As a creativity keynote speaker I love seeing audience members jump up on stage and get out of their comfort zone with improv. Not that it’s easy to get them to do that. But once they find out how much fun it is, their creativity is unleashed. Because creativity is and should be fun.
Now science is discovering that creativity is also linked to being funny. Researchers at USC wanted to find out what happens in the brain when we try to be funny. They wanted to find out how the brain physiology changes. So they had amateurs and professionals, along with a control group of non comedians come up with two captions for a cartoon – one that was funny, and one that wasn’t.
Then they used functional magnetic resonance imaging to track brain patterns while they were coming up with the captions. What they found was that the medial prefrontal cortex and temporal association regions were both activated, but the temporal region was more active in the brains of people who were professional comedians.
This makes sense because the temporal region is responsible for processing auditory information and helps us interpret speech and recognize the meaning of words. It’s also the place where remote associations occur. Anyone who has done improv knows you have to constantly be on your toes, listening and comprehending everything in a scene, at the same time you make random associations to hopefully come up with a funny line.
Amateurs and non comedians relied on their prefrontal cortex. This area is responsible for complex problem solving and multi-tasking. It filters our decision making. The prefrontal cortex for most people is probably so busy processing the world around us that it may stifle imaginative thinking. In today’s highly connected world where we’re glued to our cell phones and emails constantly, and are bombarded by messages everywhere we go, our prefrontal cortex usually doesn’t get a day off.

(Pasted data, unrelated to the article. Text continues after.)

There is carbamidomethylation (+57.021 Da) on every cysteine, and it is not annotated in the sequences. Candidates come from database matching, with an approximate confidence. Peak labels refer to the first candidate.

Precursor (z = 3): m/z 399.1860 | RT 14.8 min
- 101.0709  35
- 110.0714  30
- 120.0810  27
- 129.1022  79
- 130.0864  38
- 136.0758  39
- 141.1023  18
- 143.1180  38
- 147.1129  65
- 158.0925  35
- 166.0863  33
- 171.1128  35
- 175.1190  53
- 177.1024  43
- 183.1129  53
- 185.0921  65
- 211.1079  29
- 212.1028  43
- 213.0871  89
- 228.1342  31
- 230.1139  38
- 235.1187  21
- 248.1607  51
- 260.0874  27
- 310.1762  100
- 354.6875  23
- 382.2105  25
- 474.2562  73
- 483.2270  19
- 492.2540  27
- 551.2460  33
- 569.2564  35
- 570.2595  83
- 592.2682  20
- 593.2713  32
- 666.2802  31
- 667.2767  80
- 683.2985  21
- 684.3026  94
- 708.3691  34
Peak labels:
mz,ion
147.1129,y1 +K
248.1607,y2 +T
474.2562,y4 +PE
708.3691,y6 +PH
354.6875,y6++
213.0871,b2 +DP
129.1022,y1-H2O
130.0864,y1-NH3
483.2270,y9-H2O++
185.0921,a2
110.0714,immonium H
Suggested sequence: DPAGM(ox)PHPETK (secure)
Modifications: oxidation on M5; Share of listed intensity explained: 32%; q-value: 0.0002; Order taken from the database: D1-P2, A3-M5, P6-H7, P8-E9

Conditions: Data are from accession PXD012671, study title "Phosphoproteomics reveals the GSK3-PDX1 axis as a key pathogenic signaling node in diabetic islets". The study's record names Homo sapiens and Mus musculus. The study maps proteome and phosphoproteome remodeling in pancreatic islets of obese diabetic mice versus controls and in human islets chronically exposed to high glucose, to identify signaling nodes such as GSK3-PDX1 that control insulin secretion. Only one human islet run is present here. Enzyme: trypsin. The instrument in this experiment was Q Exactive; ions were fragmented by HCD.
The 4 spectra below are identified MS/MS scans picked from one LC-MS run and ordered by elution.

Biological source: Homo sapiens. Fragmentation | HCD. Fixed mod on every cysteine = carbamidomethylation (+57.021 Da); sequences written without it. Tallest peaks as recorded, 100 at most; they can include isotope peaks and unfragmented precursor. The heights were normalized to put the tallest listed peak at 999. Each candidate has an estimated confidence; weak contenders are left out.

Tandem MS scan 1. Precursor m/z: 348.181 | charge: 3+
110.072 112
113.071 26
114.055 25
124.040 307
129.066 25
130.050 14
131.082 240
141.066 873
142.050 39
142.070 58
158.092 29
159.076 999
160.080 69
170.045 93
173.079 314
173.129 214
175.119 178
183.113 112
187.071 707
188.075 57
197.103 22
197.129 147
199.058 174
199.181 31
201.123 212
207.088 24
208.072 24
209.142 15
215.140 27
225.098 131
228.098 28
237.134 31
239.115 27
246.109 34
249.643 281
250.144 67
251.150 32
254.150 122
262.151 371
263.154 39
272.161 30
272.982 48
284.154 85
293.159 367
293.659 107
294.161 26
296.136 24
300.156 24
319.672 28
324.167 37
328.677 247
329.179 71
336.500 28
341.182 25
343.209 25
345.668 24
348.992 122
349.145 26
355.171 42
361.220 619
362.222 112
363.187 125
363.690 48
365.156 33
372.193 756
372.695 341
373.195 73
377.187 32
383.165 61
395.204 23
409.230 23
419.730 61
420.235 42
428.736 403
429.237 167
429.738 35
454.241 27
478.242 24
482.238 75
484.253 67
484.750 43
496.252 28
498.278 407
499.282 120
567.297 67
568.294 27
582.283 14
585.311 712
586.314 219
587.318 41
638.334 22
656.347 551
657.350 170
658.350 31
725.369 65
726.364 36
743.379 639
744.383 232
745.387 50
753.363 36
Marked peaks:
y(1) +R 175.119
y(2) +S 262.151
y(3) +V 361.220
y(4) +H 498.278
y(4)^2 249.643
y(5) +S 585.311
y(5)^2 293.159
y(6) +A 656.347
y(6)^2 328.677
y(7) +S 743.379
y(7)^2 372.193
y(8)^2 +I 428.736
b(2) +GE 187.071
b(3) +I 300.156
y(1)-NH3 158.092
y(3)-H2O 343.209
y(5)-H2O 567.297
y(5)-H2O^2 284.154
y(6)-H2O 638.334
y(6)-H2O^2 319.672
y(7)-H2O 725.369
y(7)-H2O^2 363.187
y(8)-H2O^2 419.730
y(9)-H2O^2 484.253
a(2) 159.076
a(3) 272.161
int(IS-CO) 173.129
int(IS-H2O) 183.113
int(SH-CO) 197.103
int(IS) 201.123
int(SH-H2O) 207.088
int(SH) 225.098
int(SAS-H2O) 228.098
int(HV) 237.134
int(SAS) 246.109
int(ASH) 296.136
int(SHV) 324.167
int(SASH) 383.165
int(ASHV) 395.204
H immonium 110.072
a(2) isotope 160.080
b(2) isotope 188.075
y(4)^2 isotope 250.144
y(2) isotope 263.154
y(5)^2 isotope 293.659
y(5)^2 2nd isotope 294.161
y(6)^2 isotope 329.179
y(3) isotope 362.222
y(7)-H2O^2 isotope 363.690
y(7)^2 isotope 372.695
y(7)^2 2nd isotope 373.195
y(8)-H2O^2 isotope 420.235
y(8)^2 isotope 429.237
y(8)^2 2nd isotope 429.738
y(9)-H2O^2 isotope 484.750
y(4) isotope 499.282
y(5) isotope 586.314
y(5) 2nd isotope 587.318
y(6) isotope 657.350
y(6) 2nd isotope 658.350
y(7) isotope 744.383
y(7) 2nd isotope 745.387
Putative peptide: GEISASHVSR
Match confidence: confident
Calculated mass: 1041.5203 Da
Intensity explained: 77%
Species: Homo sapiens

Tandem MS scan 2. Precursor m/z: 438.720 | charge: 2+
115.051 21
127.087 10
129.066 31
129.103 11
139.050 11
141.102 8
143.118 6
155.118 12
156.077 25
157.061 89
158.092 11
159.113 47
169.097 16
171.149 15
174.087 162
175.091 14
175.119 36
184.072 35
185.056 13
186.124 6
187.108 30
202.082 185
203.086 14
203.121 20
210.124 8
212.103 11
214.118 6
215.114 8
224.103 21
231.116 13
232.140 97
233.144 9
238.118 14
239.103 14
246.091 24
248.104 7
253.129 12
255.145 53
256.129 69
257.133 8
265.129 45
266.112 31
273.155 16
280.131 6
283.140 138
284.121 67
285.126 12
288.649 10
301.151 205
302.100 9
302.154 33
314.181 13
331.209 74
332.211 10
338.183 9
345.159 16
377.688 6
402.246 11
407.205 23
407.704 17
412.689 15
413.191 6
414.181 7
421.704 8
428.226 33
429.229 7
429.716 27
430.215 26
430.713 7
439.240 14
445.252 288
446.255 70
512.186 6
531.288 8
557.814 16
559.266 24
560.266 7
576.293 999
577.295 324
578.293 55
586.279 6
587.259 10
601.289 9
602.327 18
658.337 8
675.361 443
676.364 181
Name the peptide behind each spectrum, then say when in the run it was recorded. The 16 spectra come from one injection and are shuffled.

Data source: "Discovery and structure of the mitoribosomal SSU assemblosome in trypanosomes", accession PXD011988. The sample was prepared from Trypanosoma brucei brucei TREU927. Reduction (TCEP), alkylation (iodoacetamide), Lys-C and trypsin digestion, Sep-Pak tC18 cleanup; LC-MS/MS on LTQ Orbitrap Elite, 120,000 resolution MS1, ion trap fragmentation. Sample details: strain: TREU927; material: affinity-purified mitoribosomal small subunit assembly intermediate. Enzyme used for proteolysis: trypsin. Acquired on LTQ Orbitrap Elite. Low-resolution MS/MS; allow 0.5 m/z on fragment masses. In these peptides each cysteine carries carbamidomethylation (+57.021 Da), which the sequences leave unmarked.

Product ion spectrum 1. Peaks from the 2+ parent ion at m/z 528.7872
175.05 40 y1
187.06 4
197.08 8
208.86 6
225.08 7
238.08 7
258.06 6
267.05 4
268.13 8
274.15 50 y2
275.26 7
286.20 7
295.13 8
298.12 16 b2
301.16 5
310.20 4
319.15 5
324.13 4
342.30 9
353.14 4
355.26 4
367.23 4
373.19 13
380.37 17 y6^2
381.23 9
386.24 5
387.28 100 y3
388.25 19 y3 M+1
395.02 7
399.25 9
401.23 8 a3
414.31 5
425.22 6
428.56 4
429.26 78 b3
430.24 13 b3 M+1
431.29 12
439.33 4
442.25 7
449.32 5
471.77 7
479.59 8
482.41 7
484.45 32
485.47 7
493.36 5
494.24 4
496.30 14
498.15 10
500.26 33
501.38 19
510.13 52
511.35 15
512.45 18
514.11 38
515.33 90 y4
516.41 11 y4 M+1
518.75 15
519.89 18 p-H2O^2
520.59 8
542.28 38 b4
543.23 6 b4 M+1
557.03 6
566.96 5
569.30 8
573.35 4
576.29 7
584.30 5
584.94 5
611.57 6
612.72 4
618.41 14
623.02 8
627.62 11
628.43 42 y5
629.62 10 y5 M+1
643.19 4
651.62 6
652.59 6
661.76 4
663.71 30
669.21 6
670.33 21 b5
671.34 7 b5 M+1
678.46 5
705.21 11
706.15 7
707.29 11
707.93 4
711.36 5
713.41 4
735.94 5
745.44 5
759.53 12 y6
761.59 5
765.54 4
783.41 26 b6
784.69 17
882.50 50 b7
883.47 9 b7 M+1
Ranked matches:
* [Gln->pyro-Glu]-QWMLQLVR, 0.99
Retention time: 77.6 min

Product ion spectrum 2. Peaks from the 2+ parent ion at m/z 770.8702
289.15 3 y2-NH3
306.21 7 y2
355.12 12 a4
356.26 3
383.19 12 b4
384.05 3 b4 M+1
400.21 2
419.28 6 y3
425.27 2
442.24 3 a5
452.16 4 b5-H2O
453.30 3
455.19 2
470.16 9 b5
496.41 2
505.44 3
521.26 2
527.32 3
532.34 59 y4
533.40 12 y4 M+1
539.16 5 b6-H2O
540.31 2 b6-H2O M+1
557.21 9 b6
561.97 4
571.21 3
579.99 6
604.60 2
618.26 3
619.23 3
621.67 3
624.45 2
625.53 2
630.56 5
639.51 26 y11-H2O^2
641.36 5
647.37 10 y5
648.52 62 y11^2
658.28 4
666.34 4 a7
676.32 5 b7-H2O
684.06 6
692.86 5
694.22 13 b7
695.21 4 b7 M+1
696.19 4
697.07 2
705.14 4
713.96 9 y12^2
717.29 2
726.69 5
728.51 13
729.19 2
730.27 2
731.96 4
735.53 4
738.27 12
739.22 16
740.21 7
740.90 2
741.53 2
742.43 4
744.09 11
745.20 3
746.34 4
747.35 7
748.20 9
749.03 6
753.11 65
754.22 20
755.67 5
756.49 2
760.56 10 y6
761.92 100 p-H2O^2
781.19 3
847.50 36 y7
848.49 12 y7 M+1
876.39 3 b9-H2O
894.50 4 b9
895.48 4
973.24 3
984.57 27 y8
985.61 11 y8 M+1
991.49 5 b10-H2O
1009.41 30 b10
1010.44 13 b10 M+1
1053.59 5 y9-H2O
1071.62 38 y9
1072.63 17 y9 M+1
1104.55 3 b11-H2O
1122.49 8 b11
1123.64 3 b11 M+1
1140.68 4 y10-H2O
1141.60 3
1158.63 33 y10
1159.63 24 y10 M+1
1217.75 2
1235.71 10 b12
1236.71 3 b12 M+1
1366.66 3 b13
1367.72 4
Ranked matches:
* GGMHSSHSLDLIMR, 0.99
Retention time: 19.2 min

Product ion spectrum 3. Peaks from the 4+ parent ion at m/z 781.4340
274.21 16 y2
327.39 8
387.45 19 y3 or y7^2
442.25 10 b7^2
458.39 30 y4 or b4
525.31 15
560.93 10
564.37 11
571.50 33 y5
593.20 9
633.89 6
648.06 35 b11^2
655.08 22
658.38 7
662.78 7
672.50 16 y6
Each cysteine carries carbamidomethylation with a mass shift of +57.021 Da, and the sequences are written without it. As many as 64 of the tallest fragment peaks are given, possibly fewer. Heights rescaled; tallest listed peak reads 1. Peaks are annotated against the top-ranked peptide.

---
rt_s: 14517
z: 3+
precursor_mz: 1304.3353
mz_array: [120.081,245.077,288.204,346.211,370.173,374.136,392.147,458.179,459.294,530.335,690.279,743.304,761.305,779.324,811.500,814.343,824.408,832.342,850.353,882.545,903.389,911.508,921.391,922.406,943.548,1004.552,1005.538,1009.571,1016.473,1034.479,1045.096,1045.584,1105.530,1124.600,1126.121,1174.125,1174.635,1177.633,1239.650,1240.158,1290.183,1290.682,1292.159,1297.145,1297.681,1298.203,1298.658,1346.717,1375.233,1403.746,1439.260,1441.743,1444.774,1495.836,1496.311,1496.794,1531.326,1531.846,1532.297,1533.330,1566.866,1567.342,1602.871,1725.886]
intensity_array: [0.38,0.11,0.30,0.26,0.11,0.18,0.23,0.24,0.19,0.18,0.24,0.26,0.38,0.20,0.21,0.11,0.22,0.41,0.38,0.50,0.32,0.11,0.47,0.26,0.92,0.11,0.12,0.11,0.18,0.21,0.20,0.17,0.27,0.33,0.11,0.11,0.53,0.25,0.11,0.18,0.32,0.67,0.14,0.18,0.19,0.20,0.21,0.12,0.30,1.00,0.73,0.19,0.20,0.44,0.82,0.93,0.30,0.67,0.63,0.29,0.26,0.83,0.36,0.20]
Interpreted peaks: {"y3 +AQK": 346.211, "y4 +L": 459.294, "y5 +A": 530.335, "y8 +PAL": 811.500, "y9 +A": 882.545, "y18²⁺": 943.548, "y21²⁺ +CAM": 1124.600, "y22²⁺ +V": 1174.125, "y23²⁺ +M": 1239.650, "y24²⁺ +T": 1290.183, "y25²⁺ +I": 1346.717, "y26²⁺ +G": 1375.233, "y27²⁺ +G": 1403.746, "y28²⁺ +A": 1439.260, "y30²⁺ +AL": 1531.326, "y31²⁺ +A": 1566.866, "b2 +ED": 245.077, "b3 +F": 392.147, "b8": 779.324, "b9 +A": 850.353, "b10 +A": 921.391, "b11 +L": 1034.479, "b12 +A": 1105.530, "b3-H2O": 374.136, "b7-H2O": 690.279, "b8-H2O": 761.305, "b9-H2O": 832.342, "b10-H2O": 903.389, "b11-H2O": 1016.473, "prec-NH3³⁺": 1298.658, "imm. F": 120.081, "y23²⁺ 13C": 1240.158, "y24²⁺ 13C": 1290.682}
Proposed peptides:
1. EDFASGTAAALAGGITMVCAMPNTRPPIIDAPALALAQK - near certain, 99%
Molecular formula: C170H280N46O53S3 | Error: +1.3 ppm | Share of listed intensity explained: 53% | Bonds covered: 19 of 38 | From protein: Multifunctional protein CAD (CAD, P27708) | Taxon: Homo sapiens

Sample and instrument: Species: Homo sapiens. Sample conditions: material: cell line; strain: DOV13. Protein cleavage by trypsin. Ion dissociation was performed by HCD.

It appears that the professional comedians who use their temporal regions more, have strengthened their ability to shut off their prefrontal cortex and let their imaginations run wild. They’ve developed a trust that their imagination will come up with the right answer. As a creativity keynote speaker I’ve noticed that people who have never done improv will quite often prejudge their answers. They want to try and maintain control so as not to say the wrong thing, especially in front of their boss and co-workers.
In order to be prolifically creative you have to be willing to make an idiot of yourself. Be willing to let yourself go and laugh at it all. And especially laugh at yourself. I guarantee you’ll be more creative.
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